Archives for posts with tag: Positivity

Sometimes I know that I want to simply be her mom.

I want to make all the necessary plans for Elizabeth, put all the things that need done in order for her for success. Be it for a new thing she is trying or even for an old thing that we have not done in a while, sometimes I want to do the work…….and then, I want to be her mom and trust all will be well.

Now that is what I want, but it differs so greatly from what actually is.

As I have found on this journey, the advocacy and work does not stop, but it does not stop my wish to just be her mom.

Every new skill or new experience requires work to plan, explain and teach.

While every new person who enters the journey requires that you become an advocate—again.

It is this last thought in mind, that hits home pretty strongly to me this past month or so.

Because Elizabeth has moved on from high school to a college program that accepts her IEP.

The program is truly amazing, it is giving her the college experience in so many ways, while still keeping a focus on the IEP (Individualized Education Program) goals we have for her currently. They have wonderful buddy/coaches to work with them. These buddies are with them throughout the day and have become their friends.

I am so happy to see Elizabeth loving being on campus, and loving hanging out with other students as well as her buddies. So there is quite a lot of positives going on here!

So after a couple of weeks in ….I started to entertain the thought that I could do the thing I mentioned before.. I mean all the hard work had been done. Right? The paperwork was done, the school records were sent, the IEP was signed, the buddies were met, and the times were set.

Done! Right?

Wrong!

It was not a big thing at first. It was actually a small problem. But each day as it was not addressed the anxiety associated with it grew. So it became bigger and bigger. Until, and thank you perseveration, it was something we talked about a lot of the afternoon.

Its name was math. Simple addition math. Something we have seen and done countless times in her life. And she has hated it every single time. So because we know she knows why she is adding, as well as the concepts associated with it. She uses a calculator with wonderful success.

Until the buddies banned the calculators for use with the budgeting skills they were working on. We did not know this initially, but we could see something was not right. So the loss of the calculator started the anxiety off, then came the dyscalculia in full force, then the anxiety ramped up, then the frustration was there in the buddies. They wrote notes to me asking why Elizabeth was acting this way and why she was nervous.

There was more work to do. So I got off of my imaginary lounge chair, with my imaginary iced tea and my imaginary music playing and became the advocate again.

It was not the math that made her the most anxious, it was that the buddies did not understand how or why she was feeling the way she did ( her words)

When I talked to them, I explained how Dyspraxia and SPD (Sensory Processing Disorder) affect Elizabeth specifically. The buddies read the IEP,  but there is a huge difference between reading and understanding.

 

They were so open to my words and her feelings that I knew we would right this ship quickly this time. And happily, we did.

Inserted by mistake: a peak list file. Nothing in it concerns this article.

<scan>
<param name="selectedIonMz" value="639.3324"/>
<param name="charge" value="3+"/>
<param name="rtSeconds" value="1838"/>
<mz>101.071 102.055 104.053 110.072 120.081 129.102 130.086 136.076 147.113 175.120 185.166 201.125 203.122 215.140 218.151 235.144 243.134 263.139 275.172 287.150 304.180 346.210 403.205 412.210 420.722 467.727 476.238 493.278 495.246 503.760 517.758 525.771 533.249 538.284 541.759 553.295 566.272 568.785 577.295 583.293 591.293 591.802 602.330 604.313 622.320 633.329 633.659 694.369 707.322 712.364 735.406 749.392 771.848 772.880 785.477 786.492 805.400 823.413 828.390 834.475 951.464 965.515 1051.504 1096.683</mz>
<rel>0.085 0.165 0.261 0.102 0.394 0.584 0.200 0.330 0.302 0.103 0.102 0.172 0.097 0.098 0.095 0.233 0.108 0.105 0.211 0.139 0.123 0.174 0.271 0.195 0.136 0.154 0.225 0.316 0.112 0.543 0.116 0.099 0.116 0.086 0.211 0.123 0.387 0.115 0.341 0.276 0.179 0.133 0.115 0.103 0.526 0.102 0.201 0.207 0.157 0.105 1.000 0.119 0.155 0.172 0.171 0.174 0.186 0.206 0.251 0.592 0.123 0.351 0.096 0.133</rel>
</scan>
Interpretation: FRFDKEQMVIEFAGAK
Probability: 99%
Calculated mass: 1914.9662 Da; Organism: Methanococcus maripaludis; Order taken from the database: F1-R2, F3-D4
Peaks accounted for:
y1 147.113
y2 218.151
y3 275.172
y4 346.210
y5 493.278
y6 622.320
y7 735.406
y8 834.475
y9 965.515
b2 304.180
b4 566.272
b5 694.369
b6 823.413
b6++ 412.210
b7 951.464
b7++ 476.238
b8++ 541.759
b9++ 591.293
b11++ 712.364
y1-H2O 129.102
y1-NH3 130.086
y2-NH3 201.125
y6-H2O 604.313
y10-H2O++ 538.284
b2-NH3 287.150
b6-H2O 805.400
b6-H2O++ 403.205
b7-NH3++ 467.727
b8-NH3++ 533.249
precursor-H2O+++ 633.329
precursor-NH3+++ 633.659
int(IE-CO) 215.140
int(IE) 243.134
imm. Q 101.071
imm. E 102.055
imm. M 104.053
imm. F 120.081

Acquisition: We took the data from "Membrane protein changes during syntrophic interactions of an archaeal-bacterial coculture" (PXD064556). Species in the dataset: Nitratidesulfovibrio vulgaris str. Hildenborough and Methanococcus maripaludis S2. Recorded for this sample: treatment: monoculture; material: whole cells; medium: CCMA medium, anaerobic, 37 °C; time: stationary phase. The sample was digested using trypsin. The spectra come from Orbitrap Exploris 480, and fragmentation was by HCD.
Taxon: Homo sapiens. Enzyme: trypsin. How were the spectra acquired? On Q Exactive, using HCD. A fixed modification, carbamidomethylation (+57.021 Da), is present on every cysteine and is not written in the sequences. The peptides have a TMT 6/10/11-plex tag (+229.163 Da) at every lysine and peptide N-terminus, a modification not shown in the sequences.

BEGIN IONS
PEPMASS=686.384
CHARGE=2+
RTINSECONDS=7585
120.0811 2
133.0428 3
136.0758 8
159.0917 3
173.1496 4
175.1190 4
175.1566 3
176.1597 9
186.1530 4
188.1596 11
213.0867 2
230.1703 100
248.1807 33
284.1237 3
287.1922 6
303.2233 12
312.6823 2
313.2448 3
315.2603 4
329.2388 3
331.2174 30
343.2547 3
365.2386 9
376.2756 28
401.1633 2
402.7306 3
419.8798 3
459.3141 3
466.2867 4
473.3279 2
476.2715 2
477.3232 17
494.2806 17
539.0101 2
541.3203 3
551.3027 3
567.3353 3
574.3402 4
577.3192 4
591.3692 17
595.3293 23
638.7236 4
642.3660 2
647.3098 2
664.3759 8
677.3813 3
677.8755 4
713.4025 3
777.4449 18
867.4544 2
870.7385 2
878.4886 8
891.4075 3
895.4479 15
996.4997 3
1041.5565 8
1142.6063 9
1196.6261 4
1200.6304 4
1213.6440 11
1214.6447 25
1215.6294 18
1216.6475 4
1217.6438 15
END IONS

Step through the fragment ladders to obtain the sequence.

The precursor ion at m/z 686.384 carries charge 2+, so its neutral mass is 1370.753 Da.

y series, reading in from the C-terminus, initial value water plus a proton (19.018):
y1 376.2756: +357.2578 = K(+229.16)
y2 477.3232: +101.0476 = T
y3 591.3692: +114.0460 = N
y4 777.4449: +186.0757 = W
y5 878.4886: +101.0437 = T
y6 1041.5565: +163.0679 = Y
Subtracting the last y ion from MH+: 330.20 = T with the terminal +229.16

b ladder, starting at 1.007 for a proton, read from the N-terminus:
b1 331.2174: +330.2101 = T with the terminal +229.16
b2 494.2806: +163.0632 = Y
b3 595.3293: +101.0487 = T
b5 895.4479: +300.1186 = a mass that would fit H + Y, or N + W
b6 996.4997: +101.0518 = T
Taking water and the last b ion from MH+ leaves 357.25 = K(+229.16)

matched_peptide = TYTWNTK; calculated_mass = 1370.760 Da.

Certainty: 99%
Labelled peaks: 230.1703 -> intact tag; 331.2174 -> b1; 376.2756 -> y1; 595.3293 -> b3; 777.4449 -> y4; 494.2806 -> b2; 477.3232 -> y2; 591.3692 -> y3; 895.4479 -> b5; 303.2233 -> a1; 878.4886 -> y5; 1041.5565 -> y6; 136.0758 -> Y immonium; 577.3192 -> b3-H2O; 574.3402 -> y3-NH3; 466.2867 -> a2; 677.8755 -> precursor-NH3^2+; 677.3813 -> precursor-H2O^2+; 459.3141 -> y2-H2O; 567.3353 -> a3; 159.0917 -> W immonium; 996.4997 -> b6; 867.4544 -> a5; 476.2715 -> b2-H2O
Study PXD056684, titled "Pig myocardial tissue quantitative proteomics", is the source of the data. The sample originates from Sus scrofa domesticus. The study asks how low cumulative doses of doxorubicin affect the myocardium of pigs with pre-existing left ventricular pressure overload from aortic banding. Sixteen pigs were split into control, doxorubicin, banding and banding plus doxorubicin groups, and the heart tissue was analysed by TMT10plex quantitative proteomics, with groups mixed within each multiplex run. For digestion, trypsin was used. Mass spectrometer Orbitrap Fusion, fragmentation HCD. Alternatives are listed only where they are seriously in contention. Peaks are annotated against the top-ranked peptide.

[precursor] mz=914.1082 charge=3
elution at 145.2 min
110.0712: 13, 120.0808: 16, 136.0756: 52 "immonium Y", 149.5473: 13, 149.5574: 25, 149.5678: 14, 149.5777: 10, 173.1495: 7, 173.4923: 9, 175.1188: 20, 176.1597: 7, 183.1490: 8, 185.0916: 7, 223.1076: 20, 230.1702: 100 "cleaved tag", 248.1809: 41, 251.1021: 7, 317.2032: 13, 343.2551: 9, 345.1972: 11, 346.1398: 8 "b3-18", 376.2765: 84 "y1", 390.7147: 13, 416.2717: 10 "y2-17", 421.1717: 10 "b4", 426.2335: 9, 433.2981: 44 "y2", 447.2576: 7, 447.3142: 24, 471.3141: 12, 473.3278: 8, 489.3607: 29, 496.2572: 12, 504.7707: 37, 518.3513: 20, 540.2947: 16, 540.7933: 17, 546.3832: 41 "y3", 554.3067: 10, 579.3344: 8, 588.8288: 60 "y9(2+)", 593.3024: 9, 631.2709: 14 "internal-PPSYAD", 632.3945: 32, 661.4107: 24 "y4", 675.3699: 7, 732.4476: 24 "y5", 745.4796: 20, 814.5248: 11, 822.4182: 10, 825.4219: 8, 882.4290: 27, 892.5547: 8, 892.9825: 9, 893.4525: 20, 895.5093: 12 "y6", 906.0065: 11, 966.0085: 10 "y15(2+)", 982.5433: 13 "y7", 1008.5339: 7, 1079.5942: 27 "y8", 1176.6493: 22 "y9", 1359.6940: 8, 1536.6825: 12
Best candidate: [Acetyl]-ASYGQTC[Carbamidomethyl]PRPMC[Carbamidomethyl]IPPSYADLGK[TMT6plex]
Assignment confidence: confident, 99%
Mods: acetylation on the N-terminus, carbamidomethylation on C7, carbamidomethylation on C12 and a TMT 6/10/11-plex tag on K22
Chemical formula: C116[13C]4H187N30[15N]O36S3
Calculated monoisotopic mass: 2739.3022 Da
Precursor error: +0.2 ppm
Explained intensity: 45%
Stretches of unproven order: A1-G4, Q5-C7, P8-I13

Elizabeth is using a neon pink calculator now. The reasoning for why she is doing the simple math has been explained. She knows why she is doing what she is doing.

She is back at DEFCON 1.

So my thought this week is that, it is okay to know our work will be there. In my opinion, it is okay to know we may not relax and be “mom” quite the way others many get to. ( I mentally folded up the lawn chair) but we will still have our times and our ways to relax. Like right now, I am mentally very peaceful as I know that all who are working with her “get” how she works, and Elizabeth is happy and content.

And I know I can hang up my advocacy hat for the time being, even if it is only an arm’s length away.

I wish everyone a peaceful week.

Michele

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1. Express your feelings

It is not so easy to express our feelings in this modern society where communication is digital and everything is thought to maximize efficiency. However, most children with special needs keep expressing their feelings with no reservation, and sometimes even without words. And that’s one of the many reasons they are so loveable. There is no shame in saying your fears, your frustrations, your gratitude, your love or all other feelings out loud. Just try to find the right words and follow their example!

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2. Let it go

Caring for a person with special needs can be challenging. Sometimes they want to go out dressed up like superheroes, other times they want to eat breakfast for dinner, and you want to say it’s not appropriate but your only objective is to take good care of them. After all, why not? It’s their way to teach you that you cannot control everything. So when taking care of yourself as well, ask the question: “if it makes me happy, why not?”

3. Stay positive

Kids with special needs can have a hard time at school, at medical appointments and in so many aspects of life. But they are not always self-conscious and they manage somehow to keep their head up. When they smile at us, they are so inspiring. So if they can do it, how can we even think negatively? Be grateful for what you have and try to view all matters with your positive eyes. That is what they teach us.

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Do you find these lessons to be true with your kids? Are you ready to learn from them? Leave a comment if you wish.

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